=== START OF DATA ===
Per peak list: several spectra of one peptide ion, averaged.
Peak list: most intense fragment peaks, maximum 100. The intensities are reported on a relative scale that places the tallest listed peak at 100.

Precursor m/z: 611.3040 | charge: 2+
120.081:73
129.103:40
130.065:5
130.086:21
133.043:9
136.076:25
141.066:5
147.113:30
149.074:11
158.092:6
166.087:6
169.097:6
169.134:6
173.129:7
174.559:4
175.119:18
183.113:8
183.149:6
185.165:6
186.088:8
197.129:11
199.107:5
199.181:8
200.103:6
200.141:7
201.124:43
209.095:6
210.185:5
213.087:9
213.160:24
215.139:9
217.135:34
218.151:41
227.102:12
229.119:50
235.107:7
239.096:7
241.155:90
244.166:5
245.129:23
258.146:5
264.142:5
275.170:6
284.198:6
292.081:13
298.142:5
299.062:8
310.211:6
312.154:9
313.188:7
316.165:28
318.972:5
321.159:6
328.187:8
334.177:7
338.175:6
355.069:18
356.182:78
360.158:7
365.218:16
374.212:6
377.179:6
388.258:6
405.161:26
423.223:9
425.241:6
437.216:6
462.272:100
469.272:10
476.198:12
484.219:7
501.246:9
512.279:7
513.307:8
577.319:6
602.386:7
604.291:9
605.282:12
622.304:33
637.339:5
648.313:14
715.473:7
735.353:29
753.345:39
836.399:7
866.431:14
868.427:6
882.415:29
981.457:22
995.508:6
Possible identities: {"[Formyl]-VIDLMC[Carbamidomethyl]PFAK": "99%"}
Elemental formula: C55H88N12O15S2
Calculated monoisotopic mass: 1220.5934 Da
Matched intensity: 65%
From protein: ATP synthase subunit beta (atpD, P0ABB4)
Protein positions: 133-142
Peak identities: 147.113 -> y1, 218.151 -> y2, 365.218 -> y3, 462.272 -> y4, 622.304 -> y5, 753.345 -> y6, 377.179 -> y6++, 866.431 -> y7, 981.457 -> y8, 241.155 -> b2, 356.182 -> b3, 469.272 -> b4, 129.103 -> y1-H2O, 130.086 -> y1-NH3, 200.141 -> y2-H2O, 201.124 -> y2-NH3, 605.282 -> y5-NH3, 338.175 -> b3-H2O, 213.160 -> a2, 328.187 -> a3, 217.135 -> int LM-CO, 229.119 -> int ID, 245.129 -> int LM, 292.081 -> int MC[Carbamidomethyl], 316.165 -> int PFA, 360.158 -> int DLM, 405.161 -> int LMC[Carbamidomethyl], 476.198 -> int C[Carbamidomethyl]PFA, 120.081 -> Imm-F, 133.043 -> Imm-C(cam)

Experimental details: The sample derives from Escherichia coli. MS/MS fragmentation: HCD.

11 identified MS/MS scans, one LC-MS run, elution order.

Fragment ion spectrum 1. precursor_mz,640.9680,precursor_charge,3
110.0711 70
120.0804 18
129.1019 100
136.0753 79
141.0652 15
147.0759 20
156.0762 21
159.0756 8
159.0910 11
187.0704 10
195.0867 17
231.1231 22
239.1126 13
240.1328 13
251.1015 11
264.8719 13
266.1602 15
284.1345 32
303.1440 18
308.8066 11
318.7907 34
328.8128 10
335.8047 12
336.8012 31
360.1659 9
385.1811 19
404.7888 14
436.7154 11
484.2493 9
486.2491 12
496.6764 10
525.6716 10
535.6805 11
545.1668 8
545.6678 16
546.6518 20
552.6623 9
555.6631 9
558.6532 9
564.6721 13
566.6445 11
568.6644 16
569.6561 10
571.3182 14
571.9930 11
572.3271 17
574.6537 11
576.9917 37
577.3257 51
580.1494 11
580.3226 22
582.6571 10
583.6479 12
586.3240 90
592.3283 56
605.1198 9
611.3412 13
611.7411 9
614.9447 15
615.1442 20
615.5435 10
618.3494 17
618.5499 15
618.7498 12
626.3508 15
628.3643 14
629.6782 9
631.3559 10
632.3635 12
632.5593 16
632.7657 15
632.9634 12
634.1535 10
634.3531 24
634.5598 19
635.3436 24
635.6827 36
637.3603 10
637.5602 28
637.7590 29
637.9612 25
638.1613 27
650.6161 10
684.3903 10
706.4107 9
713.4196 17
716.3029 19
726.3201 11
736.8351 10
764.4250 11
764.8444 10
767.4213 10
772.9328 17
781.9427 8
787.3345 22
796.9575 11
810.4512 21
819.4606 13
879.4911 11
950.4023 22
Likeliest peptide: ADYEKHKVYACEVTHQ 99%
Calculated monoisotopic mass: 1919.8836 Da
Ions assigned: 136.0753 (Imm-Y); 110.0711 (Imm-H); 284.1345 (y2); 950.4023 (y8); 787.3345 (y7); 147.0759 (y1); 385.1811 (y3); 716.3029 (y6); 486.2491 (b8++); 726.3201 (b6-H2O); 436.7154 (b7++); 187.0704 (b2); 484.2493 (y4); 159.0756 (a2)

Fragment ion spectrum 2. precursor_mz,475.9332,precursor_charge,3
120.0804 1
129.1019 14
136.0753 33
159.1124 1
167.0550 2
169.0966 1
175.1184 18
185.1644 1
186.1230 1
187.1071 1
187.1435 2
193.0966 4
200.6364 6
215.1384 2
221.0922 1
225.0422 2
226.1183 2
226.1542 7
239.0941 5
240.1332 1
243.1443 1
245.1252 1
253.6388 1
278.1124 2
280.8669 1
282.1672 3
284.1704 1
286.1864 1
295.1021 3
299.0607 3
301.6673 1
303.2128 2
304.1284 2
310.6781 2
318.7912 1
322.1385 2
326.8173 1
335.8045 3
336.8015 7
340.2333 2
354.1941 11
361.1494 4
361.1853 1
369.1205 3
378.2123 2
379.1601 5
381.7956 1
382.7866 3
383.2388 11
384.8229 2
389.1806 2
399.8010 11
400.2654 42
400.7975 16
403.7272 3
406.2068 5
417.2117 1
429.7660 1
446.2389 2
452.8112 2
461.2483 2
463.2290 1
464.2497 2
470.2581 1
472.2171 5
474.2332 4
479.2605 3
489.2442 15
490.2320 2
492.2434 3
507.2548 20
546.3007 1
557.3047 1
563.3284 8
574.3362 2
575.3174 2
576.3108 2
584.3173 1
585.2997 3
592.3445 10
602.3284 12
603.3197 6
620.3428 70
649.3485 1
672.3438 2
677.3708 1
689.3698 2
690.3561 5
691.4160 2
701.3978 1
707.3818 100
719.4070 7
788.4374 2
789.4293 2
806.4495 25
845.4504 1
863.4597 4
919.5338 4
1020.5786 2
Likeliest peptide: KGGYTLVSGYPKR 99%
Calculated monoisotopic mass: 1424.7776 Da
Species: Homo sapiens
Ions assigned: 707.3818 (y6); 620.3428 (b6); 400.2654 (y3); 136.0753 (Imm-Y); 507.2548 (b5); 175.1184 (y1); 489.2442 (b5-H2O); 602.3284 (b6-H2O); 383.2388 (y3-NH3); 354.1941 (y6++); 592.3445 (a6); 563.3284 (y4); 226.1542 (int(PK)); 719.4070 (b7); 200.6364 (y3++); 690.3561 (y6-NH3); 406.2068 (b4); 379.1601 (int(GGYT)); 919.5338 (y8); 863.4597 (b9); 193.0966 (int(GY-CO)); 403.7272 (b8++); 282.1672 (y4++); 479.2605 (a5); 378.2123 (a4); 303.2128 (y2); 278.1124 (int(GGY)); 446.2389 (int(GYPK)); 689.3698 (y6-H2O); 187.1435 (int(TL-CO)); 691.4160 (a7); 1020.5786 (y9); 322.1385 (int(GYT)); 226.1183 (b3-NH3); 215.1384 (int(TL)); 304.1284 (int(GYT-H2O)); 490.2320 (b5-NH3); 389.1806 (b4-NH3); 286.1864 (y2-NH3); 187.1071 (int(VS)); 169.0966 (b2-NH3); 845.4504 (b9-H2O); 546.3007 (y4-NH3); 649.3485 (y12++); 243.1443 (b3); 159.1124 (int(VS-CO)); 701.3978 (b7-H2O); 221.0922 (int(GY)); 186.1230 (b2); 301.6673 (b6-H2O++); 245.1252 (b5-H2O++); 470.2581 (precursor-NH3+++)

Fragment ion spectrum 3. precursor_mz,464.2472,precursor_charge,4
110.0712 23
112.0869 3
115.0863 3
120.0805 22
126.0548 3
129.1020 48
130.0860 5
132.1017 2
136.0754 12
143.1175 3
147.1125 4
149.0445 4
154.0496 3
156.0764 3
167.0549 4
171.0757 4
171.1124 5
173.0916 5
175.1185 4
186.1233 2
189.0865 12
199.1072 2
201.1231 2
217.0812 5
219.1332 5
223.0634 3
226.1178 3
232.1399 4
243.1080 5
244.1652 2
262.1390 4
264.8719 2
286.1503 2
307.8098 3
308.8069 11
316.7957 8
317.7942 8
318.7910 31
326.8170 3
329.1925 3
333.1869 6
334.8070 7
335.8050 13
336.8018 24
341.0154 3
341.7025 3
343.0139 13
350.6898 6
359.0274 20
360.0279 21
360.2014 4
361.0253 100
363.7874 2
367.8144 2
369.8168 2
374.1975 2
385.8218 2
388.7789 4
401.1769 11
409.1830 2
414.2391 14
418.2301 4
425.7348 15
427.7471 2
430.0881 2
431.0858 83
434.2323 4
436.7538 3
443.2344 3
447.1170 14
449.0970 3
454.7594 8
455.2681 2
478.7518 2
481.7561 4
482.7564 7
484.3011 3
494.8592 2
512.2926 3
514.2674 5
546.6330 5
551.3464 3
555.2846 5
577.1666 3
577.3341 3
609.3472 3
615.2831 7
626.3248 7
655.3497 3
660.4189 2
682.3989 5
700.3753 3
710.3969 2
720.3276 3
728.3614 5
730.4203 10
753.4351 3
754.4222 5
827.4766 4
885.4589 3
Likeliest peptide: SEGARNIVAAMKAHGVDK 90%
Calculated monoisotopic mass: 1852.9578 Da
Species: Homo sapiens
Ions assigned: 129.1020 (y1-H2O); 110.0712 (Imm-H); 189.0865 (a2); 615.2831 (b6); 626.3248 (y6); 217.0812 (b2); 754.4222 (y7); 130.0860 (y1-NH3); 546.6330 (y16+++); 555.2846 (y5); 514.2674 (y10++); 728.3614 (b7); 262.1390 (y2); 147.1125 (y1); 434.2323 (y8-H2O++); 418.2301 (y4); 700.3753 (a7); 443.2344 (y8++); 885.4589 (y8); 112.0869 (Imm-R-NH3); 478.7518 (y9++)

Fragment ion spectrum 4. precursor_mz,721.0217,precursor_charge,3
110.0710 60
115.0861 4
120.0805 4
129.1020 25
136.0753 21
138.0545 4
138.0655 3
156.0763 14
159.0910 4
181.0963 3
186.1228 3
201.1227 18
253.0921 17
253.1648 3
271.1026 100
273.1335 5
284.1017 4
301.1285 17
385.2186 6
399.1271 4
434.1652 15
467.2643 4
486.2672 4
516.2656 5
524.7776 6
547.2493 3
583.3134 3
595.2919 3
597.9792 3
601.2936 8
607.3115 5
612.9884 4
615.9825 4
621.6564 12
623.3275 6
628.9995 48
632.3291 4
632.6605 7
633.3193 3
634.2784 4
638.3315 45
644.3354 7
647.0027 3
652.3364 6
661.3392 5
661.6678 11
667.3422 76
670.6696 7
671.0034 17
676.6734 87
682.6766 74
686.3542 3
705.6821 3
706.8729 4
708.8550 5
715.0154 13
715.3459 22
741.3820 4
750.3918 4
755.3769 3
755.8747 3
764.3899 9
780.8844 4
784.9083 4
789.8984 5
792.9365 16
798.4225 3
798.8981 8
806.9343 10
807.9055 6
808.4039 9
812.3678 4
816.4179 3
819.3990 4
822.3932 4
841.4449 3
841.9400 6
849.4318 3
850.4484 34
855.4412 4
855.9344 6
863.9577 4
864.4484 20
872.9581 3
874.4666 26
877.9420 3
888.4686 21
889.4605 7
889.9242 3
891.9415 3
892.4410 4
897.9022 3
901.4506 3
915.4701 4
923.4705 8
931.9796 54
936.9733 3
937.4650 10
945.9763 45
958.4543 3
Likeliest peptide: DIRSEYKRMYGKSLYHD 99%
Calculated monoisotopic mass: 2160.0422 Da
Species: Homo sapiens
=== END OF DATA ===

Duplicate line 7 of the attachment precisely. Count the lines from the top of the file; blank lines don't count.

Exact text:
130.086:21